Le lapin est mort…
The rabbit is dead…
by Gustavo Prado
In the 19th century, one of the main discussions in biology was whether the characteristics of change could be handed down to one's offspring or when the transformation matrix was accidental. What was actually under discussion was a more subtle issue that had to do with the capacity of our perception to attribute human characteristics to animated creatures which, in turn, reflected our own and established a distance between mankind and animals. The tests of viability and transformation were more a reflection of the will to see in them the effort, wear and tear and sacrifice we expect in ourselves and the fact that work will lead to improvement, adornment will pave the way for beauty and a combination of the two will lead to love...When Kenia Nárez works with these small, "intervened" animals, rather than an exercise in "gore," which only a superficial interpretation could invoke, I feel we are witnessing a game of enunciation along the lines of what we described earlier. Rabbits and at some point, their clothes acquire an inner life. This sardonic inner life in the afterlife is recalled with an extraordinary sense of humor in the following English children's song:
|The rabbit has a charming face:
Its private life is a disgrace
I really dare not name to you
The awful things that rabbits do;
Things that your paper never prints -
You only mention them in hints.
They have such lost, degraded souls
No wonder they inhabit holes;
When such depravity is found
It only can live underground.
|El conejo tiene una carita agraciada
pero su vida privada es una desgracia.
Realmente no puedo ni decirte a tí
Las cosas horribles que hacen los Conejos;
Cosas que no pueden ni imprimirse
Que solo se dicen en susurros.
Almas perdidas, tienen, degradadas son
Que a nadie sorprende que vivan en hoyos;
Cuando uno ve tal depravación,
solo puede vivir bajo tierra.
The sly, annoying rabbits in the photos, rather than adopting the classic positions for constructing a photograph or posing for the photograph, display the attitude one finds, for example in Thomas Gainsborough's painting, The Blue Boy. A character who, although one would assume he was posing for the painter, in fact seems to be posing for himself in a mirror. And by gesticulating and changing their appearance, they experience the momentary surprise of seeing themselves reflected, through a photograph, in an image that is unfamiliar to them:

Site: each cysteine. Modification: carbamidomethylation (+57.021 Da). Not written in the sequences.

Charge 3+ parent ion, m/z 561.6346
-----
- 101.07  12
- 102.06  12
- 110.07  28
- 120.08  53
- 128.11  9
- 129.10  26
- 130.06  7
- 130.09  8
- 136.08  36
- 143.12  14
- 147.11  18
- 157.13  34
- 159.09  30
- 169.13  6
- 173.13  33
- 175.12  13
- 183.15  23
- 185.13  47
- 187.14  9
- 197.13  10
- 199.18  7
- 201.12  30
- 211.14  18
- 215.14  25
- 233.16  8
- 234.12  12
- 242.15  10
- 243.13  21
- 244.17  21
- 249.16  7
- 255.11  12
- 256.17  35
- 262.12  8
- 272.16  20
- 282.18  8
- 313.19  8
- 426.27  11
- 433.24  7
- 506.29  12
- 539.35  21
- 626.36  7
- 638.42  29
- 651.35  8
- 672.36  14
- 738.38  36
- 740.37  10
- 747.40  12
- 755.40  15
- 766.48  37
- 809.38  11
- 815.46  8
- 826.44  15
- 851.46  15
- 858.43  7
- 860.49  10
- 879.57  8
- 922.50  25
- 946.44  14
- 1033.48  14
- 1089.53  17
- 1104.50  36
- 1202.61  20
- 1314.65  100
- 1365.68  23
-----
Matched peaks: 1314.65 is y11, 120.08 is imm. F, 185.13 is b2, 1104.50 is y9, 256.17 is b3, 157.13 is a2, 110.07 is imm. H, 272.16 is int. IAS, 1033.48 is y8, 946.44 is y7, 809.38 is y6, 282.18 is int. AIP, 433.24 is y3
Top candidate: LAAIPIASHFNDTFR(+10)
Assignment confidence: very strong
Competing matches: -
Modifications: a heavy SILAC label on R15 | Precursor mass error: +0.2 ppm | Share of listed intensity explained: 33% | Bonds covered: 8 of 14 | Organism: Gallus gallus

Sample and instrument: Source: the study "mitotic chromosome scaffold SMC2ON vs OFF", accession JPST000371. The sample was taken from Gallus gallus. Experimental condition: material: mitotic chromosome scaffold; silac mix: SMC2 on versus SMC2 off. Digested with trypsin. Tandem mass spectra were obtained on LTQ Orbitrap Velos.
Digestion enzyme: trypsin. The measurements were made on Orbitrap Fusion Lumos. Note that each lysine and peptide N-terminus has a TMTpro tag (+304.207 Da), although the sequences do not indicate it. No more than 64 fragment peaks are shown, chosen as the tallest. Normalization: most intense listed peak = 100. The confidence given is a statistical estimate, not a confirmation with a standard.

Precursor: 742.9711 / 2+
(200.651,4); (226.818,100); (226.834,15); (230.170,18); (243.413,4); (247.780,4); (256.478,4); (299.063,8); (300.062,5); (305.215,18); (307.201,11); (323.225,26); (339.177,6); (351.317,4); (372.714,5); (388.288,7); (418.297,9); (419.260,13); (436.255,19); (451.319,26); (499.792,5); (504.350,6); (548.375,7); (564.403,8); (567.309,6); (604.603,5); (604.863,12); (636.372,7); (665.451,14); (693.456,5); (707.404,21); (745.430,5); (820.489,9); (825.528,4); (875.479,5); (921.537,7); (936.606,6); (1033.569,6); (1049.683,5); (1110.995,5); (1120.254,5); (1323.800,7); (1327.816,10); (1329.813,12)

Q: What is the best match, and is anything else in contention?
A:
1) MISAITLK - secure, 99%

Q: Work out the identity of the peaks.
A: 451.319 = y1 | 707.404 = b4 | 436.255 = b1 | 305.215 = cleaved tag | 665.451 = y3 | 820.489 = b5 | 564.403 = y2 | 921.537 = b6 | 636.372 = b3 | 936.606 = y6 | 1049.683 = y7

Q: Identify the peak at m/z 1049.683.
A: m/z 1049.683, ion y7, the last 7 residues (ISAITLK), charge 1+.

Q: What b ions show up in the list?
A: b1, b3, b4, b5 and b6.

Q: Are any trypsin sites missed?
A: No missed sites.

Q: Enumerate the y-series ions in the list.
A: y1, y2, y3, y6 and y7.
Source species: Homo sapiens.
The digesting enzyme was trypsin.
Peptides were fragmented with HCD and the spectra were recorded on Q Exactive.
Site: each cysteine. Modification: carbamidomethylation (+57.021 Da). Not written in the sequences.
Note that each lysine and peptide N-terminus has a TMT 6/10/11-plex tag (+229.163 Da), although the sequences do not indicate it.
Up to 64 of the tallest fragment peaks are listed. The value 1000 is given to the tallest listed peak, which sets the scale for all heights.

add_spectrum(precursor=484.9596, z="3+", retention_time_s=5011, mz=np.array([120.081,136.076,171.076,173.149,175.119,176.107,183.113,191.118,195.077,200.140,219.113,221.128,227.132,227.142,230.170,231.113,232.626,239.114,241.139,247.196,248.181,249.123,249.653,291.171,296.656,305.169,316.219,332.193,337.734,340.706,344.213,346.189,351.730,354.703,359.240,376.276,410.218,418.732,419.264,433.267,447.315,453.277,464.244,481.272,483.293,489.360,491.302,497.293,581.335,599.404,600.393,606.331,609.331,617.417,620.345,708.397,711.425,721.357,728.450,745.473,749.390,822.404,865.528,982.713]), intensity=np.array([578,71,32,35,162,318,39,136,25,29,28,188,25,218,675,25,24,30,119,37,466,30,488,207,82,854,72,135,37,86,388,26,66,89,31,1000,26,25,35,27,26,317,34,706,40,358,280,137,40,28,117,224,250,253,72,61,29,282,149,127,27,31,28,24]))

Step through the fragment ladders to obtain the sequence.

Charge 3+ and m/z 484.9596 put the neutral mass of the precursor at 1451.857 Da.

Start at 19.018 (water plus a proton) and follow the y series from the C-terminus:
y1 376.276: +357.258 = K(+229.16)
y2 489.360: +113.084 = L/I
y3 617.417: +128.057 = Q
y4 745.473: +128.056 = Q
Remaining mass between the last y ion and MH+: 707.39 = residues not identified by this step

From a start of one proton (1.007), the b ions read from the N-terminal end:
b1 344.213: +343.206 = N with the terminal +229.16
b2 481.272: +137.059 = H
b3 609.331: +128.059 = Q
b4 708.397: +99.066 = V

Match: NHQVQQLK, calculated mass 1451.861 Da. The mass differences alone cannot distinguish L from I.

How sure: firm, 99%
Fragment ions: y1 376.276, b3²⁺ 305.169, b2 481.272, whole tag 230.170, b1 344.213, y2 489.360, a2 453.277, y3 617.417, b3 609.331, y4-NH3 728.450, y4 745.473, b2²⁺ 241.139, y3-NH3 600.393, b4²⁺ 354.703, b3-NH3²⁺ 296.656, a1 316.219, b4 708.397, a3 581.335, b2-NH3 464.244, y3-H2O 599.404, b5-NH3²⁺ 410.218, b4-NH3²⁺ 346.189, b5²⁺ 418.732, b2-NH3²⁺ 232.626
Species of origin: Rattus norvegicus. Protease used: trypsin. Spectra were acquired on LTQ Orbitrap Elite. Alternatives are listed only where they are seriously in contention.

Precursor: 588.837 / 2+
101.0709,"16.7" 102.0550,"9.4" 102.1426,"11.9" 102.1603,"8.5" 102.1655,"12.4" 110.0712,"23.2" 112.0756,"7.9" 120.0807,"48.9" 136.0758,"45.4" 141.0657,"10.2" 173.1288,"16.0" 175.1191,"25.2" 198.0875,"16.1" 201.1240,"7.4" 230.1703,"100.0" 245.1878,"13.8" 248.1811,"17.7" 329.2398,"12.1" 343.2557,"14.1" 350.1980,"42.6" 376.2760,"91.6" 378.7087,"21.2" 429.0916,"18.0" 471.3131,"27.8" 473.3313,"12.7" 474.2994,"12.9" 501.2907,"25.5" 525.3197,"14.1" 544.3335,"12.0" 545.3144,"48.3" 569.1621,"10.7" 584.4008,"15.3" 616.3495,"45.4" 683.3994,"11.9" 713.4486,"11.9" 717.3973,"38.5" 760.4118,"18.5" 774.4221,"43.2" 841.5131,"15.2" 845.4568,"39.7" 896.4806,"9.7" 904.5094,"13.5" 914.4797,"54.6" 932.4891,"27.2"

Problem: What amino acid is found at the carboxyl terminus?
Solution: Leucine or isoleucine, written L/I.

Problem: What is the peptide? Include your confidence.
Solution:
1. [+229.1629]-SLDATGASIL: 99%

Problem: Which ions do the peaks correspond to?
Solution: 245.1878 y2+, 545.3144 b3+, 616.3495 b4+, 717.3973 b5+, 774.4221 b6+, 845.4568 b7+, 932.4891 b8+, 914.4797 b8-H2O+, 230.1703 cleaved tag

humanized and with both emotional and generational characteristics, they wear the typical clothes children have worn since the 1880s, underlining the characteristics which, in real life, question the uniqueness of Homo sapiens. For example, young rabbit couples begin their lives together in a humble warren, but as they move up the social scale, they successively move into better quarters. They are essentially monogamous, engaging in an occasional affair when an attractive specimen turns up. And couples allow their offspring to continue living with them after adolescence provided they continue to be docile and accept their subordinate status.
On a previous occasion, Kenia had already presented series of photographs in which small, feminine objects or large close-ups of a female body outlined a visual vocabulary of rites of passage, in which the spectator literally peered through the oculus of the vignetting into a budding eroticism, due to her age yet which revealed the direction her work was taking at the time.
At the most basic level, the interpretation is probably located in the cliché of Alice in Wonderland iconography. But in the echoes and connections her work may elicit with other texts and other imaginaries, we witness a discursive coordination that goes beyond whims. It sets in motion a particular system of images that is both evocative and conscious of its moment in creation.